Plans to build a plant for producing electric car batteries in Wales are a step closer, the firm behind the proposals has said, BBC.com reports.
Britishvolt had also been considering a Coventry site but said it had signed a memorandum of understanding (MOU) with the Welsh Government to build the factory in St Athan, Vale of Glamorgan. It said it could create up to 3,500 jobs and lead to £1.2bn of investment.
The Welsh town is already home to an Aston Martin electric car plant, which opened fully in December 2019. The Welsh Government said it was “very pleased” St Athan was shortlisted.
Britishvolt’s founder and CEO, Orral Nadjari, who studied at Cardiff University for seven years, said St Athan was a “very good location” for the factory, which would bring £1.2bn of investment.
First Minister Mark Drakeford said the MOU was an “important next step ahead”. He told BBC Radio Wales Breakfast: “It doesn’t mean to say it is in the bag. “There are important things still to do, including convincing the UK government to provide funding through its automotive transformation fund , but it is an important step on the journey and we are very encouraged by it.”
The agreement is not legally binding but the company told BBC Wales it was now only considering the St Athan site for the project.
He said: “We’re looking to build a ‘gigaplant’ that is roughly 1km long, 500m wide and 30m high, so it’s a huge undertaking, and something as big as that doesn’t really just fit anywhere.
“The direct dialogue that we’ve had with the Welsh Government has been going on now for a couple of weeks, and the readiness and preparedness that they’ve shown us has been extremely interesting, hence now why they’re in the running for our site location.”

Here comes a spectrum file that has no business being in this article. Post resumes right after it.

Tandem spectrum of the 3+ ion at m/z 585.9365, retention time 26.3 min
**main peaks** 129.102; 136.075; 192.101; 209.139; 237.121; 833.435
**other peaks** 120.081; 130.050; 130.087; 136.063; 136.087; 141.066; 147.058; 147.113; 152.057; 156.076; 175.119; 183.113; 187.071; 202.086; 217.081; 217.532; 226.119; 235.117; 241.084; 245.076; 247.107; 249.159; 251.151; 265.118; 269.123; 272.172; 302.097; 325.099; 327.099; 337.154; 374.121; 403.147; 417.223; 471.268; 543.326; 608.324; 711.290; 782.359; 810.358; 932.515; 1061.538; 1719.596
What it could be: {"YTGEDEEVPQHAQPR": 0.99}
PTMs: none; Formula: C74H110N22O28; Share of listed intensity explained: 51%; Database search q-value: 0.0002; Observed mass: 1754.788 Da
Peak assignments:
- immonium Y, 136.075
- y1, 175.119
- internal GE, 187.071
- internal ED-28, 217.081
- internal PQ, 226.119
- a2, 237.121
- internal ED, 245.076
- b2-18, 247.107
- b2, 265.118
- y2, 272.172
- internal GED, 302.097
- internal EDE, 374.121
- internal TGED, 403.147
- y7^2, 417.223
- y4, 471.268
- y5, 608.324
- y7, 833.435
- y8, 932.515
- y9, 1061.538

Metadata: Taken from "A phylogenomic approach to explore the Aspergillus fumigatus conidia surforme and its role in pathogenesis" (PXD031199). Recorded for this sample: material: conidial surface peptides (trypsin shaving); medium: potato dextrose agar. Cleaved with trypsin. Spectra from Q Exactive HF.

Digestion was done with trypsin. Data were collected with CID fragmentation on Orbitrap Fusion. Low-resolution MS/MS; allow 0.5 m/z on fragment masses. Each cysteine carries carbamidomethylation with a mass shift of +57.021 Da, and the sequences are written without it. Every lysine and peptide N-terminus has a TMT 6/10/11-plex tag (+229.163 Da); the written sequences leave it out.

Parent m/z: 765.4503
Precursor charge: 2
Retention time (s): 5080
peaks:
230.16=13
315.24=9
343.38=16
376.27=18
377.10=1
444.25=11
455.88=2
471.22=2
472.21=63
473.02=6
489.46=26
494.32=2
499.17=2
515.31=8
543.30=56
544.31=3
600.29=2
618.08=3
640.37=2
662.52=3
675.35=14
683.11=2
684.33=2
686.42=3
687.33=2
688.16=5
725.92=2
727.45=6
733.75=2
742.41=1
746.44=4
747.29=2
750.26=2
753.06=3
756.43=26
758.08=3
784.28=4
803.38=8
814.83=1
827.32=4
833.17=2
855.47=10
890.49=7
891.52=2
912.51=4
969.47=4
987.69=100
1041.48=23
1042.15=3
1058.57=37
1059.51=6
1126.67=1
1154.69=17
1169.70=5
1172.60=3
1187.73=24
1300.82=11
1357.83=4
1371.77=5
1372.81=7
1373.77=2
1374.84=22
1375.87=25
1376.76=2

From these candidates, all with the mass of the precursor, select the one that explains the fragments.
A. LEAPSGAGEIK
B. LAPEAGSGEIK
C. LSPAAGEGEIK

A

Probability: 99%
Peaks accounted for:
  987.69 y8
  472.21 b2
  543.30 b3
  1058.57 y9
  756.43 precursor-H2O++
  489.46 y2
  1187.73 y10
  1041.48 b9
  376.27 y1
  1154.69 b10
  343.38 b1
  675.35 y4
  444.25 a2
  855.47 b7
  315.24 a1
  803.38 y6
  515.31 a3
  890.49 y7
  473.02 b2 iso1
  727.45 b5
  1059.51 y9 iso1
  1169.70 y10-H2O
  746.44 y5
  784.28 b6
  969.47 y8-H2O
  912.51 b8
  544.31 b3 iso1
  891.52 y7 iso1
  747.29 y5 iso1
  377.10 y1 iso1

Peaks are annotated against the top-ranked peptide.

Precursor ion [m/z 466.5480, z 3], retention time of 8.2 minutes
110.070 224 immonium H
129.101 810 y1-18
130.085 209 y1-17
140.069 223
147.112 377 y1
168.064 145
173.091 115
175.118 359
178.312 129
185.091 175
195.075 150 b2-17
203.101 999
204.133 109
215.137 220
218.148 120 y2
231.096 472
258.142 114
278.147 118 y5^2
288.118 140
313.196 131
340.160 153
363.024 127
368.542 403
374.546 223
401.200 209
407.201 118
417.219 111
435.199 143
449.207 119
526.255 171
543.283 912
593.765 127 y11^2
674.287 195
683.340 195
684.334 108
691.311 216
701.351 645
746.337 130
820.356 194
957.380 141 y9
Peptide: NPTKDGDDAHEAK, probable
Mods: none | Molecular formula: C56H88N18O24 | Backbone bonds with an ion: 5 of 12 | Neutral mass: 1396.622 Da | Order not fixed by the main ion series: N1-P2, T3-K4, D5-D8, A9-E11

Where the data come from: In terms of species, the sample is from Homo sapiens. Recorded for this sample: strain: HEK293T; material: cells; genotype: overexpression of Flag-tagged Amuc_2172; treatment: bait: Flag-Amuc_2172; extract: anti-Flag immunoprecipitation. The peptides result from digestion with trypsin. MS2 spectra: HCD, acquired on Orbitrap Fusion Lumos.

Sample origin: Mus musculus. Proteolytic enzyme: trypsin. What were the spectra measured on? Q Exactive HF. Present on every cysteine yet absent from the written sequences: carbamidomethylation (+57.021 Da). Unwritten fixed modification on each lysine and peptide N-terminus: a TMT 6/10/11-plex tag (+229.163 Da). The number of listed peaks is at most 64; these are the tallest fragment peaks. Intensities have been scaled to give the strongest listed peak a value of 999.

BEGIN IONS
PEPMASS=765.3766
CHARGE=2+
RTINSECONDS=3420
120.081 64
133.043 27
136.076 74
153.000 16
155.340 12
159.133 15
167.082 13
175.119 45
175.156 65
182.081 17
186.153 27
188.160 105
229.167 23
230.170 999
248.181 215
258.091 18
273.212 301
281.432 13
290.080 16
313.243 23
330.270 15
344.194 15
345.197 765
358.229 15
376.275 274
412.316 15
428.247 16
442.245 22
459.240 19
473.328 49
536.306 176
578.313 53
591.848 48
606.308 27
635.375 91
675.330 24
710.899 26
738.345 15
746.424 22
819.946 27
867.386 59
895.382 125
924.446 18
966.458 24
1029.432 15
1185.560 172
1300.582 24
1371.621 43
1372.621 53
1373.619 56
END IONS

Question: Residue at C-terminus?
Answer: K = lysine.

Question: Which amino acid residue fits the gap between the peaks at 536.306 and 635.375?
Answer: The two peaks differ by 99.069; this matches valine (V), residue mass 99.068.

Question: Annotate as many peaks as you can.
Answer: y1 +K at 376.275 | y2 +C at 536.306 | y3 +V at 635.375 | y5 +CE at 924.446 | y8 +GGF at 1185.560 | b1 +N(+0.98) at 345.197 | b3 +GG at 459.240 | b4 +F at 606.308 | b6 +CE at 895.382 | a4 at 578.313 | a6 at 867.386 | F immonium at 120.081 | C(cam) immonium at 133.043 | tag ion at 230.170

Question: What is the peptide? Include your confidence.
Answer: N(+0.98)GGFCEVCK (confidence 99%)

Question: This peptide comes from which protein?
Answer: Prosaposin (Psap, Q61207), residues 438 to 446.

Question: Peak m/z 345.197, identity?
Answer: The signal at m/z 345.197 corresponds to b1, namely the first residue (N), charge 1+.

Britishvolt said it was offering between 3,500 and 4,000 direct jobs at the site, but denied it was marketing itself to the highest bidder in order to get more funding.
“I am being very honest and open about the fact that Wales is the kind of preferred option,” Mr Nadjari added. “We are not marketing or trying to sell to the highest bidder because the Welsh Government is doing an exceptional job and they are the preferred destination.”
The Welsh Government said: “We have been working with Britishvolt on this project for a significant period of time and we are very pleased they have shortlisted Bro Tathan as a location for its landmark gigafactory.
“We firmly believe that Bro Tathan provides a compelling case, particularly for a company looking to become one of the greenest battery producers worldwide.”
Tim Williams, from the Welsh Automotive Industry, said the proposal was “excellent news for Wales”.
“If this comes off, and hopefully it will, then we’re talking about 3,500 new jobs directly and probably a multiplier of two in the supply chain,” he said.
“The Welsh Government need to be as bold as they possibly can be. This is such a huge investment, such a big number of jobs and the Welsh Government over many years has had a very, very successful record in bringing in large projects.”
Welsh Secretary Simon Hart said it was “fantastic that we can talk about Wales as being a leading contender” for the UK’s first gigafactory.